“The professors in the Great Bay English and Humanities department made my experience positive and memorable. The class discussions were always fruitful.”
Even before graduating from Portsmouth High School in the top 15 percent of her class in 2014, Emma Levin has second thoughts about committing to a four-year college education.
“Study yourself into a six-figure ditch of debt and then work tirelessly over the next decades to dig yourself out,” she said. “At the same time, I was not immune to the allure of the ‘traditional college experience.’ Going to college seemed like the most practical way for me to meet interesting people, to learn new skills, to travel.”
She committed to a small liberal arts college in Connecticut and started that fall. Levin found pockets of joy playing club rugby and taking art classes, but she mostly felt lousy and lost. “I did not seriously consider returning to school, as I truly felt as if I was not cut out to be a student. My experience at college had been humiliating at best, traumatizing at worst,” she said.
Instead, she worked retail jobs in Newington and Portsmouth while her peers studied abroad in places like Seville and Copenhagen.
She enrolled as a part-time student at Great Bay Community College in January 2018 and has balanced work and school since. She studied liberal arts at Great Bay, graduating in December 2019 with an associate of arts in Liberal Arts. She is now pursuing a bachelor’s degree in English at the University of New Hampshire. She expects to graduate in 2022. In addition to her classes, Levin works nearly full time at a Portsmouth publishing company.
She said Great Bay helped her rehabilitate her confidence and skills as a student. “I was challenged to improve my writing and my communication abilities by some very engaged professors. The expectations of the Great Bay faculty are well-aligned with those of professors at UNH. Also, the New Hampshire community colleges and state universities are connected as part of the larger system of higher education. Because of this, Great Bay tends to use the same technologies and follow the same procedures. Many professors at Great Bay studied at or taught at UNH, or teach there now, so they have good insight into the goings-on at the university.”
At Great Bay, she most appreciated the variety of student backgrounds. Some students were career-changers, others served in the military. Many of her peers had jobs while studying at Great Bay, and many were married with kids. The richness of experience and diversity of backgrounds among the community of students added dimension and depth to her educational experience.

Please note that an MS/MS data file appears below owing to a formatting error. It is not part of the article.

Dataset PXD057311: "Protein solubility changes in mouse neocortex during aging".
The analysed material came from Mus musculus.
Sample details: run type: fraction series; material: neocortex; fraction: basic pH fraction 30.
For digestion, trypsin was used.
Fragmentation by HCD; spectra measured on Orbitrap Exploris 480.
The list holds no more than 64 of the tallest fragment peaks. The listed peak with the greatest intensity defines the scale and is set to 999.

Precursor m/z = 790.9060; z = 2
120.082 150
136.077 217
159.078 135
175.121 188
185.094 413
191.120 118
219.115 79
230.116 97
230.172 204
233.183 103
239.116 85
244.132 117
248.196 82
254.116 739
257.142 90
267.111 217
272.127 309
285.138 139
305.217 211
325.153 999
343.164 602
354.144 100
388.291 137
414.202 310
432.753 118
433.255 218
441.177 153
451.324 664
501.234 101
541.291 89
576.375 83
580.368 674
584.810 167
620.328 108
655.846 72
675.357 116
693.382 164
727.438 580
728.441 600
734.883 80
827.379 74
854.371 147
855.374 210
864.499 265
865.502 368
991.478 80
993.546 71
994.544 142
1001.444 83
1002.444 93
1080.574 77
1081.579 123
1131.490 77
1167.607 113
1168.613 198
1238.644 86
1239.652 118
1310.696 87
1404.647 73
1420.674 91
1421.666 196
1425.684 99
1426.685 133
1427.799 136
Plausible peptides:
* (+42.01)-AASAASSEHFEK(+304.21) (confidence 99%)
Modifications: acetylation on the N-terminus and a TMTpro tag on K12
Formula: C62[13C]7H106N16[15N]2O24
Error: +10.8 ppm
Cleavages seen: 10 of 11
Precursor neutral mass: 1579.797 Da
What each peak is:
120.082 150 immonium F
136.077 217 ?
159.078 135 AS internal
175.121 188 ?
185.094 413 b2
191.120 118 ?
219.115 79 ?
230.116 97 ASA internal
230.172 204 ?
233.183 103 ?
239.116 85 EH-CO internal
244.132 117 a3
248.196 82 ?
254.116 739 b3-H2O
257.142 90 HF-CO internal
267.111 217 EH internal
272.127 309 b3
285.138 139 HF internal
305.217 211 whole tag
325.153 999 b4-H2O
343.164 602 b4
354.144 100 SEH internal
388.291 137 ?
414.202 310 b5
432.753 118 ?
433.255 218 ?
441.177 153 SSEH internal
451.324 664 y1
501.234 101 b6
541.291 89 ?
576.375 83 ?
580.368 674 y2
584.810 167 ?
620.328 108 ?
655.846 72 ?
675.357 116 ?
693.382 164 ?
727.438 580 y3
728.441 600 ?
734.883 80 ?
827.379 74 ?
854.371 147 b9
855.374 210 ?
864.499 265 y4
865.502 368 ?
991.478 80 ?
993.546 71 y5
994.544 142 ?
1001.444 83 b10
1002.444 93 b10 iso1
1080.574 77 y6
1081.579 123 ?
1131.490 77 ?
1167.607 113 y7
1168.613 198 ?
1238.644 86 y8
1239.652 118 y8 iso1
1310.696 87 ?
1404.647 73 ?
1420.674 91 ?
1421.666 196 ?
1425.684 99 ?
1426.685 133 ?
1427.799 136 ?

“It was so helpful, for instance, when reading texts about motherhood, to hear from students who occupy that role. At Great Bay, I started to see my age and my previous work experience as an asset in the classroom rather than an embarrassment. Being a worker in my 20s made me average at Great Bay, so I never felt self-conscious about it.”
The classes were small and engaged, the discussion lively. She singled out “Critical Thinking in the Humanities.” “The course was kind of a cultural survey examining different movements in the Humanities. I liked it because we studied all kinds of literature, visual art, music, architecture, and histories, and sought to better understand their contexts.”
English courses convinced her to continue with her English studies. “The professors in the Great Bay English and Humanities department made my experience positive and memorable. The class discussions were always fruitful.”
She studied English because she was good at it and she enjoyed it. It made her happy and curious, and that seemed more like what college was supposed to be about instead of tension, anxiety, and stress. She wishes she realized that back in high school, before the idea of the liberal arts college in Connecticut came into the picture.
Great Bay gave her the freedom to discover and explore her inner core, true self, and honest calling.